A luxury SUV that features sporty performance and a magnificent exterior design, the Kubang generated lots of buzz at its debut. Many automotive experts relegated the Kubang to the most expected vehicles of the time.
The Maserati Lavante was a production version of the Kubang concept that went on sale in 2014. It comes with four-wheel drive, an 8-speed ZF automatic gearbox, and a turbocharged 3.0L V6 engine.
All these features provide notable performance characteristics both on and off the road. With its spectacular, eye-catching appearance inspired by traditional Italian sports cars, the Levante was favorably accepted by the automotive press.
The Maserati Merak made its debut in 1972. Intended to be a lower-trim, less expensive alternative to the ultimate Bora, the Merak received a smaller engine (a 3.0 L V6 instead of the Bora’s 4.7 L V8), altered exterior design, and a slightly more austere options list. However, thanks to a smaller engine, the Merak got a significantly larger interior volume, which allowed the addition of the second row of seats. The Merak was in production for eleven years. Besides the ordinary Merak, there were the high-performance Merak SS and Merak 2000 GT. The last, 1,830th Merak was assembled in 1983.
The Maserati Mexico was a large grand tourer produced in the 1960s – 1970s. As well as a great majority of luxury cars of the era, the Mexico was primarily focused on North American customers and entered the U.S. market soon after the debut at the 1965 Salone di Torino. Featuring its own unique appearance and a 4-seater cabin with a specifically designed upholstery, the Mexico, although, utilized the chassis and most of mechanicals taken from the 5000 GT. The car was powered by either a 4.2 L Tipo 107 V8 or a 4.7 L Tipo 107/1 that could be mated to a 5-speed manual transmission or 3-speed Borg Warner automatic, installed optionally.
The Maserati Mistral was a 2-door sports coupe launched in 1963 and produced until 1970. Introduced as a successor to the cult 3500 GT, the Mistral was available in 2-door coupe and 2-door convertible body styles. The model was named after the cold northern wind that blows in Southern France, giving birth to the naming tradition followed by the Bora, Ghibli, and other Maserati cars called after winds. Featuring the powertrain composed of an I6 engine (3.5, 3.7, or 4.0L) and a 5-speed ZF manual transmission, the Mistral was capable of developing up to 145 mph and reaching 60 mph in less than 7 seconds, which made it one of the fastest cars of the era.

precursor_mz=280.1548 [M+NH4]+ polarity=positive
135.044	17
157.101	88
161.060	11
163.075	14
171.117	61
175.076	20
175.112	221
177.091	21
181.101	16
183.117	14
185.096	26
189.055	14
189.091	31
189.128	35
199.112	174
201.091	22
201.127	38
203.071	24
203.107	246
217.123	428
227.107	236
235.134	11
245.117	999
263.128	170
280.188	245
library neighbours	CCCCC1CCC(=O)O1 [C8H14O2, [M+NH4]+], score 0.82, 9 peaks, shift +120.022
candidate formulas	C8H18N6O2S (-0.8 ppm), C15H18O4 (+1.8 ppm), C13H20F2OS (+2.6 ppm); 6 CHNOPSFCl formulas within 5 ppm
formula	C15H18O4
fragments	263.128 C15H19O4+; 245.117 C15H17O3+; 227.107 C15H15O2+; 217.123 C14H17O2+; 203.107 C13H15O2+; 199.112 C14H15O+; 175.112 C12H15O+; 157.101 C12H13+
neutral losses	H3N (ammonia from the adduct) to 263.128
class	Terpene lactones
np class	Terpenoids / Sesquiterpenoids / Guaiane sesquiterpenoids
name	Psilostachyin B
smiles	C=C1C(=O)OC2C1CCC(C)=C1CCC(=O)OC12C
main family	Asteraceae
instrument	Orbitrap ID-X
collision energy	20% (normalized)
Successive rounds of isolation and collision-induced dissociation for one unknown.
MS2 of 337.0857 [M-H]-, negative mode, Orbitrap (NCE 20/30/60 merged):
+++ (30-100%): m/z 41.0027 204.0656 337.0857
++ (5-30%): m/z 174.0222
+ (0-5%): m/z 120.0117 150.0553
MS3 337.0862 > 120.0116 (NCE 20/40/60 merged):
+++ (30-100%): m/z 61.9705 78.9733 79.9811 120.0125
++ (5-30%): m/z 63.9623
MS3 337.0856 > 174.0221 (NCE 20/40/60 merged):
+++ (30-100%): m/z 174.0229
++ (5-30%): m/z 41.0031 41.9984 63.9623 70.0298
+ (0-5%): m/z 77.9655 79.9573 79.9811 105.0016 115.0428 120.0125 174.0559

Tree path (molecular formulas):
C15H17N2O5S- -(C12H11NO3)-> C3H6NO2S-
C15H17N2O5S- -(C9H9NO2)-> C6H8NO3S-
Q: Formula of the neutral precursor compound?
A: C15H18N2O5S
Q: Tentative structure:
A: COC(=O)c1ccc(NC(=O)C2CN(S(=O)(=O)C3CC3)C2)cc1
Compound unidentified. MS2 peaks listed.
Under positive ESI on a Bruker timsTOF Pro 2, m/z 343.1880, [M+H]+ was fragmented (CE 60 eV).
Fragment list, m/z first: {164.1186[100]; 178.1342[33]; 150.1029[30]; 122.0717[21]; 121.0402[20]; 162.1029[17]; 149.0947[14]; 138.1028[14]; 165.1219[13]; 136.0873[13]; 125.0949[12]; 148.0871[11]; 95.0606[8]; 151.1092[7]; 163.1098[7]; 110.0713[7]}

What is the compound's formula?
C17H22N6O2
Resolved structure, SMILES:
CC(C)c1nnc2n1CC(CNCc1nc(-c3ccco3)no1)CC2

Intermittently offered since 1963 up until today, the Maserati Quattroporte is the longest-running model the Italian brand has ever released. Throughout its long history, the Quatroporte underwent five generations, introduced in 1974, 1979, 1994, 2003, and 2013. Over its long production run, the model was a top-of-the line, high-performance four-door sedan (the word “quattroporte” means “four doors” in Italian). It has accumulated a great brand equity, which inspired Maserati to reintroduce the model repeatedly.
The Maserati Sebring was a successor to the 3500 model launched in 1962 and produced until 1969. Spanning seven production years and two subseries (the Series I offered until 1965 and the Series II available until the model’s end), the Sebring had only a limited number of units to be assembled (593 cars only).
The model was initially oriented on North American customers and was named after Maserati’s victory in “12 Hours of Sebring” in 1957.
The Maserati Spyder was a 2-seater sports convertible manufactured and offered between 2001 and 2007. Together with the Coupe, the Spyder belonged to the 4200 GT range that came to replace the 3200 GT (never officially available in the USA). As well as the coupe-bodied counterpart, the Spyder had an upper-level, high-performance version marketed alongside; it was called the GranSport Spyder. Introduction of the series has marked Maserati’s return to the North American market after an 11-year-long break. The model turned out to be rather successful. Its favorable acceptance by the automotive press and experts also helped to pave the way to success for the succeeding GranTurismo.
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Yep Maserati couldn't stand aside after all those Cayennes and Bentaygas. But I'm pretty much convinced a sports car maker can't build a proper SUV.